Art: What is and What is not an Acceptable Genre in Education

By February 16, 2016 BlogPost One Comment

I had a lot experiences in elementary school and junior high similar to those shared in class and I can relate a lot to what we’ve read. In my first grade art class I was praised for making things that ‘looked like art’ and not dissuaded, but things that looked cartoon were not commented highly on (i.e. “That’s interesting…”).

One project we did in this class was the Abstract Marble Drawing. The Abstract Marble Drawing is where you set up a box and put a blank paper inside, and then you roll marbles back and forth that have been dipped in black paint inside the box. This method makes similar dark circular lines that have high contrast with the paper, so everyone in class makes a similar ‘abstract’ template to work on. After it dries we were instructed to fill it in with pastel crayons, which have a dusty, low-concentrated application of color.

As a class, we all made something pretty similar in the end, but I got lucky with the shapes my marbles made or something, and mine went to city hall to represent my first grade class. My parents went to see it on a school night, and my dad joked, “Oh no, not an artist.” I remember feeling really bad, like an impostor, because when I saw the 4th and 5th grade work, it was realistic drawing of animals and objects, with shading and everything, and I knew when it came to representational stuff that I was really terrible. I had just been lucky with what I had made, and that I was just following a set of instructions. I couldn’t enjoy the experience of being in city hall for the first time because I didn’t deserve it.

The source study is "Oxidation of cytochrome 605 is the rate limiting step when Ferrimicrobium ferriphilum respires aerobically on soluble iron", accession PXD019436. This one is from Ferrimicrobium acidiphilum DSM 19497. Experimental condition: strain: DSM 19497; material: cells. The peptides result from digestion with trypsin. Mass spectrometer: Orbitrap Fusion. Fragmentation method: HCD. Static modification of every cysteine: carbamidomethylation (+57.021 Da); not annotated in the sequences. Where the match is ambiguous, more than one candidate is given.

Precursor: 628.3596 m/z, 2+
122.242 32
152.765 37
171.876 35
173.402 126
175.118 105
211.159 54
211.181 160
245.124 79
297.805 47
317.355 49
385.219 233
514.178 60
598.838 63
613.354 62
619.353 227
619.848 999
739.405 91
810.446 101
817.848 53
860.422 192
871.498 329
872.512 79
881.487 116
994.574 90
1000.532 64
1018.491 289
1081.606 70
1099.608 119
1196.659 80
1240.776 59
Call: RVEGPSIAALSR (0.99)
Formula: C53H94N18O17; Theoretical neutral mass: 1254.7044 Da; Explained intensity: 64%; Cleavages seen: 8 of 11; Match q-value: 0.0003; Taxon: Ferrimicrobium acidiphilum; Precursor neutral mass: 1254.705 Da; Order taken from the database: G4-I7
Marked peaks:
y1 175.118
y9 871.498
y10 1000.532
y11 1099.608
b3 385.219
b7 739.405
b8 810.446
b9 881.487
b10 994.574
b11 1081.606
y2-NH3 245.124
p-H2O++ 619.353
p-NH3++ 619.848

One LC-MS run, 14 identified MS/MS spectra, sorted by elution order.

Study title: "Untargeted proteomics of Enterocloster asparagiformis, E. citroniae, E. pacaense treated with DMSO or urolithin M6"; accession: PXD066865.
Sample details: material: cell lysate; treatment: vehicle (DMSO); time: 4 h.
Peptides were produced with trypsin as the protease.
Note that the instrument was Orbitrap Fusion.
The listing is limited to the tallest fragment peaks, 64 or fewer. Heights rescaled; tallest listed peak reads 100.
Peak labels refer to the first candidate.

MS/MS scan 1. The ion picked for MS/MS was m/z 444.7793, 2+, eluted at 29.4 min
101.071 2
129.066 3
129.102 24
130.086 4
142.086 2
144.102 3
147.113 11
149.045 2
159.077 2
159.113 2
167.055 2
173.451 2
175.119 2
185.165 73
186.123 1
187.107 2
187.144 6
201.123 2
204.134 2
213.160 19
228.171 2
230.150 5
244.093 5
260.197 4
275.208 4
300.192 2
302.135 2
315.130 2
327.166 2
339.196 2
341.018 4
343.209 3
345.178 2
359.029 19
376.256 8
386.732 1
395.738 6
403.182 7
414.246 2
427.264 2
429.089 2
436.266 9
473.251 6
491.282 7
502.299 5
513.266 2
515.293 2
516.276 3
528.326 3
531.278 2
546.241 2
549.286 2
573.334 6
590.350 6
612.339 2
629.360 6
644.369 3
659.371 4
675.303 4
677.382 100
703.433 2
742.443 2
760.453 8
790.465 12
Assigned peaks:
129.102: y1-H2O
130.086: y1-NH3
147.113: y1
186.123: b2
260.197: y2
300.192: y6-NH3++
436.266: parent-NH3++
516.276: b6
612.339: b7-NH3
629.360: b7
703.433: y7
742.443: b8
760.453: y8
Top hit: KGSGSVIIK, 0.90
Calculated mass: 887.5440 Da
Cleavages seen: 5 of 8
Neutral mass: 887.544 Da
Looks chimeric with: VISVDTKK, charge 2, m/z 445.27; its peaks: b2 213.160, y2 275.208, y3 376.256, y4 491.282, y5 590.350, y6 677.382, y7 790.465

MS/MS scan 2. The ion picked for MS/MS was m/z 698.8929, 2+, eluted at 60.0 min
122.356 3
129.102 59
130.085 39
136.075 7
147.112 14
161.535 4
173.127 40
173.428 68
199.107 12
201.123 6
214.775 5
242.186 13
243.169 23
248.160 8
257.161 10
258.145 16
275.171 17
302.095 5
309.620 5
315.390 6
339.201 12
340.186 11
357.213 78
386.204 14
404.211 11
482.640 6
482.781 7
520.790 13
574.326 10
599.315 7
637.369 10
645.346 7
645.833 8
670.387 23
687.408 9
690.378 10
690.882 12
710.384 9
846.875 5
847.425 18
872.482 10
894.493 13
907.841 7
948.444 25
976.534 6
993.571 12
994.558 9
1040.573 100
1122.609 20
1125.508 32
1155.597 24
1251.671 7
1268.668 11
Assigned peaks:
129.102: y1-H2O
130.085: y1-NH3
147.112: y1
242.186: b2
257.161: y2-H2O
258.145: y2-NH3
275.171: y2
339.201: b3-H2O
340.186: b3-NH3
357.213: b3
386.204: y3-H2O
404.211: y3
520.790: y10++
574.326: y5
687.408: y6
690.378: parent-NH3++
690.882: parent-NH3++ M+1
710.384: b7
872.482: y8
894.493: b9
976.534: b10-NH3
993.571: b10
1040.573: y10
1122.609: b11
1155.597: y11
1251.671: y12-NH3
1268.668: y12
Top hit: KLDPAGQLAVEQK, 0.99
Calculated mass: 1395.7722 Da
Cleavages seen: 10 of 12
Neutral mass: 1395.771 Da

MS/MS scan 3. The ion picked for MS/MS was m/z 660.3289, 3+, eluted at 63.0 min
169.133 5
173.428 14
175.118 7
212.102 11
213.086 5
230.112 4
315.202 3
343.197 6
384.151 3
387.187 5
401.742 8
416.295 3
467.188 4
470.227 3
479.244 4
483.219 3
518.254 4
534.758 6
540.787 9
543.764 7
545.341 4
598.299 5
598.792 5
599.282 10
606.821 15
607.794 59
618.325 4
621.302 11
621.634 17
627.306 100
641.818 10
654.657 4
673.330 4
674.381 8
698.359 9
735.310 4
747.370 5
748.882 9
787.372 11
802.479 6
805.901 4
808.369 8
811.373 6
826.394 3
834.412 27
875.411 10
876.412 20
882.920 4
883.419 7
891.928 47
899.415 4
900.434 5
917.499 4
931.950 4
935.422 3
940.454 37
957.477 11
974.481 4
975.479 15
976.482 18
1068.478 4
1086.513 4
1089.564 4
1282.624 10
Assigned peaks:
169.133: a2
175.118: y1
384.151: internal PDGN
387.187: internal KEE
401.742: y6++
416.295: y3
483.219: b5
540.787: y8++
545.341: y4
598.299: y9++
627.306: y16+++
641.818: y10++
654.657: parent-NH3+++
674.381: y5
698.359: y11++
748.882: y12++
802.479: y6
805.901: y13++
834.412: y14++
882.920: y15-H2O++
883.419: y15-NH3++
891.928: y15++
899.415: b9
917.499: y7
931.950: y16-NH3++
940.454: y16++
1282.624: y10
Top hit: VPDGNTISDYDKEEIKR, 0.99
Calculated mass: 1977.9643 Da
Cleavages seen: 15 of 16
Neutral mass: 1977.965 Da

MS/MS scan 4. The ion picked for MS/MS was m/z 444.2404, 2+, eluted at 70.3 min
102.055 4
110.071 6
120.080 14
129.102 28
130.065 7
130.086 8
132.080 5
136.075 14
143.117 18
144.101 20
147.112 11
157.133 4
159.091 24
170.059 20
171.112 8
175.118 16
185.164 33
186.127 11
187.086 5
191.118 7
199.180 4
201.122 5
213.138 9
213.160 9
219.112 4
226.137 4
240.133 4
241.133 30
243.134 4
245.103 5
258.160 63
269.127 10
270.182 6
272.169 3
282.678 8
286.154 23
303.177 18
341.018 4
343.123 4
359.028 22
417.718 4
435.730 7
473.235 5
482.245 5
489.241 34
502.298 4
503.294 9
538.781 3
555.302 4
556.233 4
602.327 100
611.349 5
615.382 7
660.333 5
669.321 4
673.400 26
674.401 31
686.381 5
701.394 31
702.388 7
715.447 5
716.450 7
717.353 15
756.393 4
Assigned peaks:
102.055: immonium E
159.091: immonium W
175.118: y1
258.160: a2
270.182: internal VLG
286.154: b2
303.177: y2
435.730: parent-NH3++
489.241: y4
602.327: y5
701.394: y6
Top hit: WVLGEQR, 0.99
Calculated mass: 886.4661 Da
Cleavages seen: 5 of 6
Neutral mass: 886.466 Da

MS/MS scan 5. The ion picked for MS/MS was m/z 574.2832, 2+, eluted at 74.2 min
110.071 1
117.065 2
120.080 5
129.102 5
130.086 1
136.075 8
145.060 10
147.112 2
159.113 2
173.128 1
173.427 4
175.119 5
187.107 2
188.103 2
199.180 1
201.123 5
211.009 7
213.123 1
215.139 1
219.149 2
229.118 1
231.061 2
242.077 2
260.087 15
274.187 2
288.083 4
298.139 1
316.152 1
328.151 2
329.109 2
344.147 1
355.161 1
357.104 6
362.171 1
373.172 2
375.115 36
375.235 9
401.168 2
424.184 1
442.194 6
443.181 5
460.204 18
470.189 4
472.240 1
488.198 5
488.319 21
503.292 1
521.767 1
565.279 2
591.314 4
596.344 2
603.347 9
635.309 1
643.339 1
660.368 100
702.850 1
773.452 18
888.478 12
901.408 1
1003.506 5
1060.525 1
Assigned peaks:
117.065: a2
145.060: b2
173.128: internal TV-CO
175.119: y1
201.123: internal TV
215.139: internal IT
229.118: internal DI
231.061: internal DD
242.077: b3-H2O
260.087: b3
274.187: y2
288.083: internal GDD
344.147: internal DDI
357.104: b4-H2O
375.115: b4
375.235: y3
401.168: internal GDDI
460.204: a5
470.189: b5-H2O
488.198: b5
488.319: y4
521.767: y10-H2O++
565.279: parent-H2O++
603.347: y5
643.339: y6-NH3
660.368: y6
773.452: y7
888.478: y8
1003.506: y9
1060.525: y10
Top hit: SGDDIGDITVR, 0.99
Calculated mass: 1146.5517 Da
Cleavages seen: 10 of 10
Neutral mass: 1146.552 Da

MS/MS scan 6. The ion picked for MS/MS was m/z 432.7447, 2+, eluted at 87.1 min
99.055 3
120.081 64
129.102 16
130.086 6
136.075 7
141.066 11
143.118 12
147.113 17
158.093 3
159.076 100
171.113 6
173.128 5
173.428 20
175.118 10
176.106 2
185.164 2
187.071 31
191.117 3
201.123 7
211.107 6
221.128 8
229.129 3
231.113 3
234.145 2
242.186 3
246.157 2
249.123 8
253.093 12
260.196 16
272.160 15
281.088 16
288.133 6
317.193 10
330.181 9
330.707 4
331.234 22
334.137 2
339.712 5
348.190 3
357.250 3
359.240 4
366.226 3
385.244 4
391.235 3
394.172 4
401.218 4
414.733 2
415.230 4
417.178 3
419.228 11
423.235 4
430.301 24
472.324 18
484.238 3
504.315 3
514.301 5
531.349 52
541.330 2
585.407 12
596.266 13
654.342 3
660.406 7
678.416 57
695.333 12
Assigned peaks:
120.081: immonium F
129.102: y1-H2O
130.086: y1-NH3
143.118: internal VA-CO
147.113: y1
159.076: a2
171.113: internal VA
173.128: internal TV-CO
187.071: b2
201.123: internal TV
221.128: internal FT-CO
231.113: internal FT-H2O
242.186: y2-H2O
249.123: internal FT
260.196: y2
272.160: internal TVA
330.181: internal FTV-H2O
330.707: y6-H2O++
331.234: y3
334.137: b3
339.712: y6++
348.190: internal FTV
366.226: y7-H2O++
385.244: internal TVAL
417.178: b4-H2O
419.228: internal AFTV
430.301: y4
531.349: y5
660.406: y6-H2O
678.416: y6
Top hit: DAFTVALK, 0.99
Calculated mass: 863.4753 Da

After the 2nd grade you get more freedom with what you can make, you no longer only have to complete instructions to make ‘art.’ But really, you are expected to continue to create similar things in that genre to what you’ve been shown before. If you start to deviate into different genres, say drawing Pokémon, you get ignored by your teachers despite the fact that it teaches the ability to analyze a genre to create work in that style as well. One thing that if you lose the support of the authority figures, you can still get peer support, which can follow you outside of the classroom. One really important point in the Dyson excerpt was that the kids were using their genre analysis and formation abilities outside of the classroom, during play. To learn and create at all times and not just at work or inside a classroom is a really important thing to reinforce.

One Comment

  • Theresa B Theresa B says:


    Wow, what a bittersweet experience! The thing that got me most was your father’s comment: “Not an artist.” Why not an artist? Why does our society look down so much on artists? What is wrong with film making or being a writer? Why do we have to ascribe to a career in science or mathematics to feel financially secure? To connect it back to the class, I think it’s interesting that the same way being literate is a powerful thing, being literate in certain ways is considered better than others. As a child, you thought being artistically literate in depicting realistic things was the best form of literacy. In our education system, the best form of literacy is “standard American English.” In our jobs and careers, literacy in science and mathematics is the best and most rewarded thing. I think your observation about Dyson rings true here: to learn and create should be the important thing to reinforce, instead of giving one thing (whether it be a certain form of art, certain dialect, or specific subject aptitude) more power and importance than another.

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